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    Would You Agree a £200 Million Contract Orally? Of Course Not!

    PLEASE NOTE: Information in this article is correct at the time of publication, please contact DFA Law for current advice on older articles.

    If important agreements are not enshrined in professionally drafted contracts, it can be an uphill task to prove that an accord was ever actually reached. That was certainly so in one case concerning the £200 million refinancing of a hotel group.

    Over drinks in the bar of a luxury hotel owned by the group, its managing director had met with two representatives of a company that specialised in finding sources of finance. The chairman was alleged to have orally agreed during that meeting that the group would pay a 1 per cent success fee in the event of the company successfully introducing an appropriate lender.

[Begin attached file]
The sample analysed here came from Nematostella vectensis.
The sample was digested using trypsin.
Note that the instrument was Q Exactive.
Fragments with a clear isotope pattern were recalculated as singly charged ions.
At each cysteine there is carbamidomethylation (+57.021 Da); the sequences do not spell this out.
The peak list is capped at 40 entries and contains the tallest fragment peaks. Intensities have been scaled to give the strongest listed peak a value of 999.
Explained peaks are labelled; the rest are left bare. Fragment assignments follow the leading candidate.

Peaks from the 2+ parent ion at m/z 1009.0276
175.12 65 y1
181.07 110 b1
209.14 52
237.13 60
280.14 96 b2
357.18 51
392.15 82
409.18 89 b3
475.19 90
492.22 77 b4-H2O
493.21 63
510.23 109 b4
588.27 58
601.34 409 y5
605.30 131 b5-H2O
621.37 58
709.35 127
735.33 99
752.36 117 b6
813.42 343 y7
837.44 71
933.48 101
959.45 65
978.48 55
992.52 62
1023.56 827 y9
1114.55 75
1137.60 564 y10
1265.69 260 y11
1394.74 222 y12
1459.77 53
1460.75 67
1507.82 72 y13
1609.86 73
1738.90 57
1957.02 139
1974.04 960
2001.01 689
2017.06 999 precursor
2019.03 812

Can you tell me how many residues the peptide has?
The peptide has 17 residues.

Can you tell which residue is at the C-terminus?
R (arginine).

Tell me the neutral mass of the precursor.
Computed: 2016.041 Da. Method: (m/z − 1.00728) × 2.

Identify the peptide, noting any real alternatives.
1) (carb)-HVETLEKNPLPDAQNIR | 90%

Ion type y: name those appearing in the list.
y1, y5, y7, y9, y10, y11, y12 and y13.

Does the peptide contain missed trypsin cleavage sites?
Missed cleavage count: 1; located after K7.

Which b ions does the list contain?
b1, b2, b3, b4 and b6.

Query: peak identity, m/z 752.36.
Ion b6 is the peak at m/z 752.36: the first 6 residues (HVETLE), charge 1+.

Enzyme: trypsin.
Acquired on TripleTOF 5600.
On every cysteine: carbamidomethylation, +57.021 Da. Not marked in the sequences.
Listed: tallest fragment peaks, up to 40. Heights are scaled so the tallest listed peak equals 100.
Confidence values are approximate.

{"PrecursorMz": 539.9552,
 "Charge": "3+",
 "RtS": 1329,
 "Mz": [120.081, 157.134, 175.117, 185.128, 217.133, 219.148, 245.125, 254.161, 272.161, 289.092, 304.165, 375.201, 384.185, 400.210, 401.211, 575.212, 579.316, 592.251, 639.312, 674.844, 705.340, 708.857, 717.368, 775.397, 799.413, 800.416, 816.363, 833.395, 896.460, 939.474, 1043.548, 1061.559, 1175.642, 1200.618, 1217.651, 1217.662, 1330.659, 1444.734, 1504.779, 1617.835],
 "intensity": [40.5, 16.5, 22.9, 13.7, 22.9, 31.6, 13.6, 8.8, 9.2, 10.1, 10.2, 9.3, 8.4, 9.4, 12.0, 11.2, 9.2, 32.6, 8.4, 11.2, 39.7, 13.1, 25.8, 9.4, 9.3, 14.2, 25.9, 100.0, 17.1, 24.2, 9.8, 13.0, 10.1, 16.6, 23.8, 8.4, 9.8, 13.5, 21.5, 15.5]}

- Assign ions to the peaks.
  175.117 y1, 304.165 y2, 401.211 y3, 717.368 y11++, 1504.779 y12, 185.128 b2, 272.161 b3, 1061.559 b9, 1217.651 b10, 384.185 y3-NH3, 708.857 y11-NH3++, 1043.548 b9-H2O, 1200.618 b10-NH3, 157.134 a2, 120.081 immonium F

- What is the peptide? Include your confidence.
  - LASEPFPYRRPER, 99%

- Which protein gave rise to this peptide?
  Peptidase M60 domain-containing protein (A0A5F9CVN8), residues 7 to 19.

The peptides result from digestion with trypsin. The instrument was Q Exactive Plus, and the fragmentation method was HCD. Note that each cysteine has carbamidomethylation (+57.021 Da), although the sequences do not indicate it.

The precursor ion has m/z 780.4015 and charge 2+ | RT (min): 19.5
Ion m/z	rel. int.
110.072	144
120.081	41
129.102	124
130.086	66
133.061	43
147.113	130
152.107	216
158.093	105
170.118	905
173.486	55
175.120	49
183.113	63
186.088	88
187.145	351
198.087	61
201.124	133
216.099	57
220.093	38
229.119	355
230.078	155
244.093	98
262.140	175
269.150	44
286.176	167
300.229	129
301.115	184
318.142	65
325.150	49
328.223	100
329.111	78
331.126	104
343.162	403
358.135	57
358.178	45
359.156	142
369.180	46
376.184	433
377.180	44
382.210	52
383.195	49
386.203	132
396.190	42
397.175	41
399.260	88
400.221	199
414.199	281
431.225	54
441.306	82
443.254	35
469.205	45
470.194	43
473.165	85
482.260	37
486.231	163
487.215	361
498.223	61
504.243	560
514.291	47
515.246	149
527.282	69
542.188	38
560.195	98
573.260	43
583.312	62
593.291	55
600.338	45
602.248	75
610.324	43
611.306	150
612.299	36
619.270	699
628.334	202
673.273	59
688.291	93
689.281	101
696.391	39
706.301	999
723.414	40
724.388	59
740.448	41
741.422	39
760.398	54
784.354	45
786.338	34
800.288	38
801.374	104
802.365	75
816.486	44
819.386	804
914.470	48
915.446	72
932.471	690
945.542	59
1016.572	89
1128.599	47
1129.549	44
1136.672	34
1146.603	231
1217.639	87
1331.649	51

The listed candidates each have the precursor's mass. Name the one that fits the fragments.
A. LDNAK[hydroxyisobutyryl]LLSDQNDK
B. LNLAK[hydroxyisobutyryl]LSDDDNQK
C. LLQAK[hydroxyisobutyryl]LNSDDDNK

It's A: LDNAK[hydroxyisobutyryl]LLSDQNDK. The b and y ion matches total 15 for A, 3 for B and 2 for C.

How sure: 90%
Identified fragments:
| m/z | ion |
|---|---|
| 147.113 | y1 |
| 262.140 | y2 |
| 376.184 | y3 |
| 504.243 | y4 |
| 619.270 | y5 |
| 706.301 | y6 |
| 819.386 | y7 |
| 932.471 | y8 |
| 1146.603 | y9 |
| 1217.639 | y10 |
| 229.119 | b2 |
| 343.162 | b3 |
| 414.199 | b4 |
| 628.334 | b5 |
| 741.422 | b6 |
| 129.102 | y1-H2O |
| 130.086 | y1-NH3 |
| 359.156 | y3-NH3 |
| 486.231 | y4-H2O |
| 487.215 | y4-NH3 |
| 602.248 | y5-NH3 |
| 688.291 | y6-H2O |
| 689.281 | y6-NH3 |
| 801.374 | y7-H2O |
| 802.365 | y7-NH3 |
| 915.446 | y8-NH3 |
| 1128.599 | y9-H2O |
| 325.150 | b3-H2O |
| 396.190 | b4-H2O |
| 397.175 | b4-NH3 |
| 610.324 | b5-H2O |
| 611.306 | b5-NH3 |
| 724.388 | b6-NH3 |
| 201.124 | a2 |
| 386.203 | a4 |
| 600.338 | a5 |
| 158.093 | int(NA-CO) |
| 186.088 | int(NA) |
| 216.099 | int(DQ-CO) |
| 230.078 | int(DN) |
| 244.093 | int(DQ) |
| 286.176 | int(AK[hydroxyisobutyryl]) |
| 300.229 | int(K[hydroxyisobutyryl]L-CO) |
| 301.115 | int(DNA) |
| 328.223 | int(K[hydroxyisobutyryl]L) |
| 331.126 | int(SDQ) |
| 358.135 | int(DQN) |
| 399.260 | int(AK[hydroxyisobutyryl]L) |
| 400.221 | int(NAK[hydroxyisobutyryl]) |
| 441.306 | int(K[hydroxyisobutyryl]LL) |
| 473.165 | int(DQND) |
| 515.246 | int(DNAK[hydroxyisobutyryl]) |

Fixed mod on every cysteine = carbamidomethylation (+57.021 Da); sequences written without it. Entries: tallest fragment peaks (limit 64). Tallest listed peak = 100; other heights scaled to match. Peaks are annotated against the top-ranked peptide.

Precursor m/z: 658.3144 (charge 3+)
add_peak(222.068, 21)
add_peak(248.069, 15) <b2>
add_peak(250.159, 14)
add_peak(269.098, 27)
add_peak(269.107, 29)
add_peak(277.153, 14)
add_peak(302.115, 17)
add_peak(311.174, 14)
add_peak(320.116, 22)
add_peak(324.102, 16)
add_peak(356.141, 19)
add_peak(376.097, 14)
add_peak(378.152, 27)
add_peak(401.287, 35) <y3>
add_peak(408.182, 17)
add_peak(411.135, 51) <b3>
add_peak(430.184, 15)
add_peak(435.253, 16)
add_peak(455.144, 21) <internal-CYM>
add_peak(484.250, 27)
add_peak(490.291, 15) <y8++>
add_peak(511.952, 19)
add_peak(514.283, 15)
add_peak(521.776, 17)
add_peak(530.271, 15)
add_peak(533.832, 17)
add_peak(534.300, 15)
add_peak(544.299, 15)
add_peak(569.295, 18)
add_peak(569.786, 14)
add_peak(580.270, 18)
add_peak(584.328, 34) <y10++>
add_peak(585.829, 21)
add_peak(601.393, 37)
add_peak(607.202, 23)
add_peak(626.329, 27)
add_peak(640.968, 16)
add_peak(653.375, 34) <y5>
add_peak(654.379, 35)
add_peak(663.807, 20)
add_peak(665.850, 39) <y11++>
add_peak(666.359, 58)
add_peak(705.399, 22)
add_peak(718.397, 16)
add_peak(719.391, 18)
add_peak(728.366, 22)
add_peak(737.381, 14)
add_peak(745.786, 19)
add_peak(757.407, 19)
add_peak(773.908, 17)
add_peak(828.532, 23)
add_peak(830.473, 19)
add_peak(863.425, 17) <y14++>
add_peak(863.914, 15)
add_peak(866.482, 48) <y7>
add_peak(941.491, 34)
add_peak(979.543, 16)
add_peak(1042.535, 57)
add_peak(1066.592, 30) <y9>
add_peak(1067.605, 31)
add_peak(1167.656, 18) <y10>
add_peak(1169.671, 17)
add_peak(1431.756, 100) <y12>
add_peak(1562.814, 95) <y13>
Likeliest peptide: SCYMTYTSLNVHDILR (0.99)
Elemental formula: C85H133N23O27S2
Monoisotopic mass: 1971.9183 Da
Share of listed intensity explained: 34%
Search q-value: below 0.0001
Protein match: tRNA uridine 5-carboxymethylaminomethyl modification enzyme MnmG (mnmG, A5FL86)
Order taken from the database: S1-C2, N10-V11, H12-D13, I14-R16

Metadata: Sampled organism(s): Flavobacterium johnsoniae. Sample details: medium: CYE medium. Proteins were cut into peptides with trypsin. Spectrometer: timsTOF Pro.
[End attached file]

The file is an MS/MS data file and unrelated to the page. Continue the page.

The company claimed to have effected such an introduction that resulted in a £200 million loan facility being advanced to the group, and claimed a success fee of £2 million. It launched proceedings after the group refused to pay.

    In dismissing the company’s claim, the High Court noted the inherent unlikelihood of such an important and high value contract having been made orally. The account of the conversation in the bar given by the company’s representatives was unreliable and there were no emails or other documentary evidence to support the existence of a finalised agreement. In the absence of such a contract, the company had established no right to the success fee claimed.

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